The beautiful redwood trees are HUGE, unless you see them it is hard to imagine the size them. To think that there are people who think they should be cut down. I am blown away of the majesty of the trees. General Sherman is a giant sequoia tree located in the Giant Forest of Sequoia National Park it is the largest known living single-stem tree on Earth.
Height 83.8 m (275 ft), Diameter 7.7 m (25 ft), Volume of trunk 1,487 m3 (52,500 cu ft), Date seeded 700BC – 300BC
The Giant Forest, famed for its giant sequoia trees, is within the Sequoia National Park. This montane forest, situated at over 6,000 feet (1,800 m) above mean sea level. The giant sequoia tree is the most massive species of tree on earth and they are impressive for sure.
We caught up with a group of people who had a guide with them and so we discovered this three that you could crawl into and you could also see though the tree to the side and the top of the trunk a hollow tree. One more thing to be amazed about.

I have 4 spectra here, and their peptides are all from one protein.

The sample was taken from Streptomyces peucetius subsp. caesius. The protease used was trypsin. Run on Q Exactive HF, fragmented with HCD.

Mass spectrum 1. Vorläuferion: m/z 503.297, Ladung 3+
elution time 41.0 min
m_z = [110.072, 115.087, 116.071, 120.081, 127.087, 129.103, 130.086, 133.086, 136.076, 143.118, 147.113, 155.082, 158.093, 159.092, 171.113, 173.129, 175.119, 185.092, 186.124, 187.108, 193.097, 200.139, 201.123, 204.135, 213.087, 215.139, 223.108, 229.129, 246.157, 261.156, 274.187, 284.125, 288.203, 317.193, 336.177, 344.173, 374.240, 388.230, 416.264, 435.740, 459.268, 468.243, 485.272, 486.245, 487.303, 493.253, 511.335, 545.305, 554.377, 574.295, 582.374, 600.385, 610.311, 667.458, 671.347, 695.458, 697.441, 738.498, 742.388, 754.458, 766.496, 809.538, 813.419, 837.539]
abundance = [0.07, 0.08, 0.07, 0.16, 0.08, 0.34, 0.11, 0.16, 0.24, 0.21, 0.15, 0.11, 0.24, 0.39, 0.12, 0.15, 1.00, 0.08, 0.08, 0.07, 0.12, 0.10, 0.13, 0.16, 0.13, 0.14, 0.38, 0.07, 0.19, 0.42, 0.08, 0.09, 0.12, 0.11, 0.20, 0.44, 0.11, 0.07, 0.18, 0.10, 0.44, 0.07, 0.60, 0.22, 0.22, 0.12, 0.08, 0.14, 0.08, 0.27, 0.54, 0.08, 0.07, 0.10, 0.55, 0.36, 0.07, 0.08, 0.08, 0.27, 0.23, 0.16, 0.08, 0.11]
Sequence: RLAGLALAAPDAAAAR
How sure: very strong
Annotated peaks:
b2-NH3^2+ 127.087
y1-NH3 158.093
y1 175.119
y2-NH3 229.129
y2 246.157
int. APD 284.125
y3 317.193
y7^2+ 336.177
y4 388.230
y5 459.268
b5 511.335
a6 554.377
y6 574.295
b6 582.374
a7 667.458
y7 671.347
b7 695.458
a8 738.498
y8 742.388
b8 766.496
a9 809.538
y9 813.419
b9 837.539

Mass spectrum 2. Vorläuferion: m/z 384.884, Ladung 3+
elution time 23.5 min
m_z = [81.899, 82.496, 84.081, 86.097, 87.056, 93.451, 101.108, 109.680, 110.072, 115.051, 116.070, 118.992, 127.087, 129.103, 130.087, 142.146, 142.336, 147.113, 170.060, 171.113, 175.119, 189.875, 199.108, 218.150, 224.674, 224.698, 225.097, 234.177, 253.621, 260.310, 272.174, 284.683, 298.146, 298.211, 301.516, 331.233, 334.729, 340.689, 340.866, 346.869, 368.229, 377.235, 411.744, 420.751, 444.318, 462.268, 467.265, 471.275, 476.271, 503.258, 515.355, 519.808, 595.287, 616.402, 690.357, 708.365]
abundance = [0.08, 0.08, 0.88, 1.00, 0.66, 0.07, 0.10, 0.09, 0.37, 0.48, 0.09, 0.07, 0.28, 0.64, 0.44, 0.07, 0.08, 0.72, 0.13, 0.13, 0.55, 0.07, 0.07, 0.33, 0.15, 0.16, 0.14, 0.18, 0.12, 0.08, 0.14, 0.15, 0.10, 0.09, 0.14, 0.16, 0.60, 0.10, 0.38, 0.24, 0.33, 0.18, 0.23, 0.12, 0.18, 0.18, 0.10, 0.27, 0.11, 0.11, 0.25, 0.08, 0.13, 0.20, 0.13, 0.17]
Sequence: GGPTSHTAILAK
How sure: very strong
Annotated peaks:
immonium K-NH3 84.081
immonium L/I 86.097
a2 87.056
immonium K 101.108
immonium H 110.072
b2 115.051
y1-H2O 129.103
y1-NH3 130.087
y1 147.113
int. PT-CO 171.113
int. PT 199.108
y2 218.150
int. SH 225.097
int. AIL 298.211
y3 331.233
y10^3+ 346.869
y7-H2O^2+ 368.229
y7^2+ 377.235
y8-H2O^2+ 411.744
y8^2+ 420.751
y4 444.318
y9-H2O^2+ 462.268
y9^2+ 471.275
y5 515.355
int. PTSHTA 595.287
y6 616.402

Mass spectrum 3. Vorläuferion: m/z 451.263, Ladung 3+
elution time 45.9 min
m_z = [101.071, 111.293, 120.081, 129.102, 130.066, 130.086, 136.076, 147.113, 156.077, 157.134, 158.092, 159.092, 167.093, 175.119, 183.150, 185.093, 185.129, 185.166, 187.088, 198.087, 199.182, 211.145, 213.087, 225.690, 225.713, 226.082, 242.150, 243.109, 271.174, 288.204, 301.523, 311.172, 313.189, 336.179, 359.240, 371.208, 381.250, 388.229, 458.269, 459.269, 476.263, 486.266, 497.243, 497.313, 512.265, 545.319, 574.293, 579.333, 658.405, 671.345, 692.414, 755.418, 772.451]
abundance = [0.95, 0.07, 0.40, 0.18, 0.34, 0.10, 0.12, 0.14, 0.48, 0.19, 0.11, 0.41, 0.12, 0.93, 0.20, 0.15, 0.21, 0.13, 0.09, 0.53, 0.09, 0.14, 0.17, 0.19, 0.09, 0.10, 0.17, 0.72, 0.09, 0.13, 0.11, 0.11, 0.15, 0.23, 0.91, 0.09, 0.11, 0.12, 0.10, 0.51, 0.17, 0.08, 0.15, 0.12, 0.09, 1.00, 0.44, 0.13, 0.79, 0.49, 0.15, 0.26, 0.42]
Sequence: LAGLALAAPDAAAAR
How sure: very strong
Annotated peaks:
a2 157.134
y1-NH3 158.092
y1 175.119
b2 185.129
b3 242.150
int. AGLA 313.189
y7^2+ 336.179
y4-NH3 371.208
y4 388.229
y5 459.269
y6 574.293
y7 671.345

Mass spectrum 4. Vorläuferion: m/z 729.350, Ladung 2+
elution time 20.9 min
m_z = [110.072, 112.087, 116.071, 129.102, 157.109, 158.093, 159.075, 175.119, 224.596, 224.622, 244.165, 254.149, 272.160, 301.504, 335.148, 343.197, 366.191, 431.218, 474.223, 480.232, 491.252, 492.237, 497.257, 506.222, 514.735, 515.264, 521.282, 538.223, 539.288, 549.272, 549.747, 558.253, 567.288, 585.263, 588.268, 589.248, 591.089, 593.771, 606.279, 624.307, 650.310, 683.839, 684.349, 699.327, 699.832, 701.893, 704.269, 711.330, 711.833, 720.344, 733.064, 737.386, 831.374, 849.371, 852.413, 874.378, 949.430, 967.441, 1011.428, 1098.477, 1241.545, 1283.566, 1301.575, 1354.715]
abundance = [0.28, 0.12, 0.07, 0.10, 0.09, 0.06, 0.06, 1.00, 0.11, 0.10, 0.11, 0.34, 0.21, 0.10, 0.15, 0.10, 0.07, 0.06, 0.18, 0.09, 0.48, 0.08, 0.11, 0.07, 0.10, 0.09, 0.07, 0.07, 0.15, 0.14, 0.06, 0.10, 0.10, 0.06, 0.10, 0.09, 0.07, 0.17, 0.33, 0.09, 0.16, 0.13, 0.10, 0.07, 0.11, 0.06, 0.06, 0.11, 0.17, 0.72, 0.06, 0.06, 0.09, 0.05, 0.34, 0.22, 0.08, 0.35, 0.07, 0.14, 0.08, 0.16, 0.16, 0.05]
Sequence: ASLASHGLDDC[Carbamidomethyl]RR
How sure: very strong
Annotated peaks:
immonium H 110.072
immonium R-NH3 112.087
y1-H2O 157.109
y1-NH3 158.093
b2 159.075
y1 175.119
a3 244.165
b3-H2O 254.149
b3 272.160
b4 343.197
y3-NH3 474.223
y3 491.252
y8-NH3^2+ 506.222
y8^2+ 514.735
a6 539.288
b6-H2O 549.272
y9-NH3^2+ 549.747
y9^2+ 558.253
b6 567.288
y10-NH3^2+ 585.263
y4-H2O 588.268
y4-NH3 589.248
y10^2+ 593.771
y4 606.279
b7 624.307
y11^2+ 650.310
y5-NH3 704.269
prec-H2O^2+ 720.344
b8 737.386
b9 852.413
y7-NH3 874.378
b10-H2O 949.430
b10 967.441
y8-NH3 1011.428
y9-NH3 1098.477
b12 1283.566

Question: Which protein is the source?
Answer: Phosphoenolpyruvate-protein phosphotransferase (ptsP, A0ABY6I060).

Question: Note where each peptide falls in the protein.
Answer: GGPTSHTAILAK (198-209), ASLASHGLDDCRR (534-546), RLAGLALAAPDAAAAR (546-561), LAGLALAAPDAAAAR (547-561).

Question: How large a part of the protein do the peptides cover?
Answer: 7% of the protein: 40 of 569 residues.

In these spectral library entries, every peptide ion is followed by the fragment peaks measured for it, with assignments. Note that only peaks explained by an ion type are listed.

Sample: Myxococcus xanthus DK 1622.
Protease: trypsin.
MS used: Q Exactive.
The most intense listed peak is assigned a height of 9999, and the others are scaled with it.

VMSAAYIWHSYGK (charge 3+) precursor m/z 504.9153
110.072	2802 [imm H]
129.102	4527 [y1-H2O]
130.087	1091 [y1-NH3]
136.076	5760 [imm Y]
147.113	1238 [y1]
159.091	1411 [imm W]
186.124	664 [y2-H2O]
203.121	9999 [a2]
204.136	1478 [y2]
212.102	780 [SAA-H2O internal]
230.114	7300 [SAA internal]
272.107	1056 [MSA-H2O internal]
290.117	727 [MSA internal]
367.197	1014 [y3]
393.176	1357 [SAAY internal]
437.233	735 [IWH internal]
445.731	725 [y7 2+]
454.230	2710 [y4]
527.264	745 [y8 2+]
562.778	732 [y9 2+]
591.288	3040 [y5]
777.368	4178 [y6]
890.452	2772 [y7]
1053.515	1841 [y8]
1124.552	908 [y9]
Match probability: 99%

We arrived to Three Rivers at dusk so the only thing was to book ourselves into a motel and find a place to eat. There was nothing to take photos at this time.
Next day we are meeting old friends and heading to the Sequoia National Park to see the beautiful red woods, mountains. These are from the way up. I mean really, this is such a lovely place. I have tons of photos from out trip up, so be prepared to be overloaded with natures wonders. Art form that I so appreciate.
I am still on the river, my posting and editing is so slow, but then again I am in no hurry and I hope you willing look at my impression of Goa. The river – obviously had lots of boats there. Fishermen doing there jobs, us tourists enjoying the beauty of the moment.
Cerulean,, is a color term that may be applied to certain colors with the hue ranging roughly between blue and cyan, overlapping with both. It also largely overlaps with azure and sky blue, although cerulean is dimmer.
The first recorded use of cerulean as a color name in English was in 1590. The word is derived from the Latin word caeruleus, “dark blue, blue or blue-green”, which in turn probably derives from caelulum, diminutive of caelum, “heaven, sky”